European companies backing robust, science-based regulation on CO2 emissions under the EU Sustainable Finance Taxonomy are also performing better on stock markets when compared with their peers that are opposing the same policy, according to analysis of InfluenceMap's policy position scores and financial metrics from external databases.
Intensive lobbying throughout 2020 from real economy sectors has extracted significant concessions from the European Commission on its EU Sustainable Finance taxonomy.
New research from InfluenceMap shows the oil and gas sector to have dominated climate-related policy battles throughout COVID-19 crisis.
This analysis highlights a trend whereby companies and industry groups are engaging with investors and the media by focusing attention on top-line positive statements on climate while distracting stakeholders from the important details that conversely show patterns of opposition to science-based climate policy.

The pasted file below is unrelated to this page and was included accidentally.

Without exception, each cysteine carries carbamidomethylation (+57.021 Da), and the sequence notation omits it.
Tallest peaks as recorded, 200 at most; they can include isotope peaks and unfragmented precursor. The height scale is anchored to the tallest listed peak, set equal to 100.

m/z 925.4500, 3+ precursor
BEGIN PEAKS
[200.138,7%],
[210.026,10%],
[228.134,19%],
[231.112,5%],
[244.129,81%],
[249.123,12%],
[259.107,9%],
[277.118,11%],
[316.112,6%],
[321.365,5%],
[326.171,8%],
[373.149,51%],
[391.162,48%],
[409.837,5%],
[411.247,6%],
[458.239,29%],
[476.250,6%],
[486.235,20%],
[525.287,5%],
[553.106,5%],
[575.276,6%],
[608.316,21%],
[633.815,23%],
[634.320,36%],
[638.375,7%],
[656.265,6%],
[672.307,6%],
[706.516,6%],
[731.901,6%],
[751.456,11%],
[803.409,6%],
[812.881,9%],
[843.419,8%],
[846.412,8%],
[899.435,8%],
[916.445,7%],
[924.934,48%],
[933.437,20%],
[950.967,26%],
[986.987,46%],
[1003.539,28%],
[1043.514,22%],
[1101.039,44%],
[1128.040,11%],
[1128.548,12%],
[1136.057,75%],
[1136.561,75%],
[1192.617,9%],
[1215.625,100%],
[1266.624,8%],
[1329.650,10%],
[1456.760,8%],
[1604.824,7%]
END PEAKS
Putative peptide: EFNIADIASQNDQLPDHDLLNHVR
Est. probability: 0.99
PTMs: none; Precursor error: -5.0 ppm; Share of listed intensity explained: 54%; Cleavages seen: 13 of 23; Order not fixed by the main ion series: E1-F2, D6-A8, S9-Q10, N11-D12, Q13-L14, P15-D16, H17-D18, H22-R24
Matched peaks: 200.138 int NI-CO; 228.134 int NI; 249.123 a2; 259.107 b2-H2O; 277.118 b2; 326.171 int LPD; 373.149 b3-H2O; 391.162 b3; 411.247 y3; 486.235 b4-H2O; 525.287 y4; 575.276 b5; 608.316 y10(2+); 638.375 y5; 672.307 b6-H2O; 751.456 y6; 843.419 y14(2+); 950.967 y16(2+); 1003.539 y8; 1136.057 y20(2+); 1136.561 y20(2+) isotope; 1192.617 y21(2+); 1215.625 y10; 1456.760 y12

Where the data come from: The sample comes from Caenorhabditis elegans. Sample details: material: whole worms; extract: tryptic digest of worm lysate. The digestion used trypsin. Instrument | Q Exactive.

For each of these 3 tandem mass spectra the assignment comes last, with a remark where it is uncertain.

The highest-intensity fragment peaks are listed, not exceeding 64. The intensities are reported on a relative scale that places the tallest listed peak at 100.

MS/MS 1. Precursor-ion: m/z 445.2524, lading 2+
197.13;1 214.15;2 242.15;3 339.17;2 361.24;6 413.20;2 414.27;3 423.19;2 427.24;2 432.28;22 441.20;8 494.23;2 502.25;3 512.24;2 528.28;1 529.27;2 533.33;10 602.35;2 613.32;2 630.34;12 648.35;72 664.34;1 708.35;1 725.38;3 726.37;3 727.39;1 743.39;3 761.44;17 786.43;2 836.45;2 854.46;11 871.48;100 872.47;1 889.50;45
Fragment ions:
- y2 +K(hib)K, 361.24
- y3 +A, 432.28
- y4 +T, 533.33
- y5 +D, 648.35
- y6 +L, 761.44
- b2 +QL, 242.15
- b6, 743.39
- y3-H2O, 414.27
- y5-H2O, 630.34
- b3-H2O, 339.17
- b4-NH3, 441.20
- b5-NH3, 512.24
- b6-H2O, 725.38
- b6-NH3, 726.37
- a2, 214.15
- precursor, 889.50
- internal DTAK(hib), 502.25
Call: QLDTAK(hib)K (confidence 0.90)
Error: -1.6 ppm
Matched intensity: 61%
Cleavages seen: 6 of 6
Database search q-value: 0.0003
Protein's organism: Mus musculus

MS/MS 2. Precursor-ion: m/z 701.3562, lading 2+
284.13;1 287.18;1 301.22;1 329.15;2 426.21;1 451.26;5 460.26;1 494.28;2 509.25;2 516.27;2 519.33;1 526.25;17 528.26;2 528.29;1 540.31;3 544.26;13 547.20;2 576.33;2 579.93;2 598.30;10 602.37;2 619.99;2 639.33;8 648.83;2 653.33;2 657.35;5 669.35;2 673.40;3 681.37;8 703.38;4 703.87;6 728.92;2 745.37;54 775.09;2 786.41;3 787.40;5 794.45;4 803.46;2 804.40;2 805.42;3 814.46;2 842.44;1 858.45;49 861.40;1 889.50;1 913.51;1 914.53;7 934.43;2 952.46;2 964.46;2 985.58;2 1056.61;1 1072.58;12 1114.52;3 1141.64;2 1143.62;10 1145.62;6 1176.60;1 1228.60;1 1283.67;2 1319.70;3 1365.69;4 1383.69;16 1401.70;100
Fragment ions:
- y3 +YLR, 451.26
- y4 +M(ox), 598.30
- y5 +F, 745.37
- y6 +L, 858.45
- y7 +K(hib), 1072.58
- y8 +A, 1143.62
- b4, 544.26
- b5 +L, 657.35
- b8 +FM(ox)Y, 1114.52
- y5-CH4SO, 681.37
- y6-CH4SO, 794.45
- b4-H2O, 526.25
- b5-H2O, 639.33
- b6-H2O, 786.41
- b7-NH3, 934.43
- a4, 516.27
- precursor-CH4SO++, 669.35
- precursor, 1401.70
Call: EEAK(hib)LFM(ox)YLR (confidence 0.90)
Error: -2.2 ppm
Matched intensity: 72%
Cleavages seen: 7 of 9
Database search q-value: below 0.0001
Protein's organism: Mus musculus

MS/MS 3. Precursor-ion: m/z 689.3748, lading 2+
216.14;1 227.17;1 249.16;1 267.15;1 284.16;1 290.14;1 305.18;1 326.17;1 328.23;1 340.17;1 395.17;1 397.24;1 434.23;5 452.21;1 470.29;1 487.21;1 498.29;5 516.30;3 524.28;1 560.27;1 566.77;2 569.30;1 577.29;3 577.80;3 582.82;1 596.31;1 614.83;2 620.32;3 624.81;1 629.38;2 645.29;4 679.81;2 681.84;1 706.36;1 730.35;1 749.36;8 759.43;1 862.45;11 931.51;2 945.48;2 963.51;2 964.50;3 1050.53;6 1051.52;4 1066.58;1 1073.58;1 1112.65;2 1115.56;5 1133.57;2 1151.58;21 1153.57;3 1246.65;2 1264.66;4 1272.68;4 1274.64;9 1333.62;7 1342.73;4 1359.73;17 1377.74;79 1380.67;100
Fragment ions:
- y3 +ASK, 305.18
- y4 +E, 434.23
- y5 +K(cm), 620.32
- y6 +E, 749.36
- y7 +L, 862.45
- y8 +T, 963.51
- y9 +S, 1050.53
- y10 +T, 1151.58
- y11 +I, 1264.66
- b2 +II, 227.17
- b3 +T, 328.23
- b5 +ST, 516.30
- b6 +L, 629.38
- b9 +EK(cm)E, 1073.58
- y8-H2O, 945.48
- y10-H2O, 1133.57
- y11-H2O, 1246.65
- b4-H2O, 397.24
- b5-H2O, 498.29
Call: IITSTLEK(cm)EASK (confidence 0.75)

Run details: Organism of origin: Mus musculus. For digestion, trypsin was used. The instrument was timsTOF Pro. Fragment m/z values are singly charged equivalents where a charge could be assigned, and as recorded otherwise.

The last few years has seen a significant reduction in the tax North Sea operators pay to extract oil and gas, to the point where the UK Treasury is now paying the sector £24m per year to operate. The industry has achieved this by a variety of influencing tactics aimed at multiple levels of the tax policy making process.
The global mining giant has just published a review of climate/energy misalignments between it and its key lobby groups - InfluenceMap fact checks this for accuracy and completeness.
The energy majors' strategy (Shell, BP and Total) leading up to Paris 2015 is to call for a price on carbon. Behind the scenes, however, all are systematically obstructing the very laws that would enable a meaningful price.
Research suggests ExxonMobil spent $27m and Shell $22m to obstruct climate legislation in 2015, with the American Petroleum Institute and two smaller trade associations spending a further $74m on behalf of the entire industry.
The clear trend is greater disclosure by the oil/gas industry of regulatory risk posed by climate policy with emphasis of a likely shift following the Paris Agreement. Chevron, ConocoPhillips, ExxonMobil and Valero Energy all imply that significant regulatory risk at the national levels is on the horizon after COP21.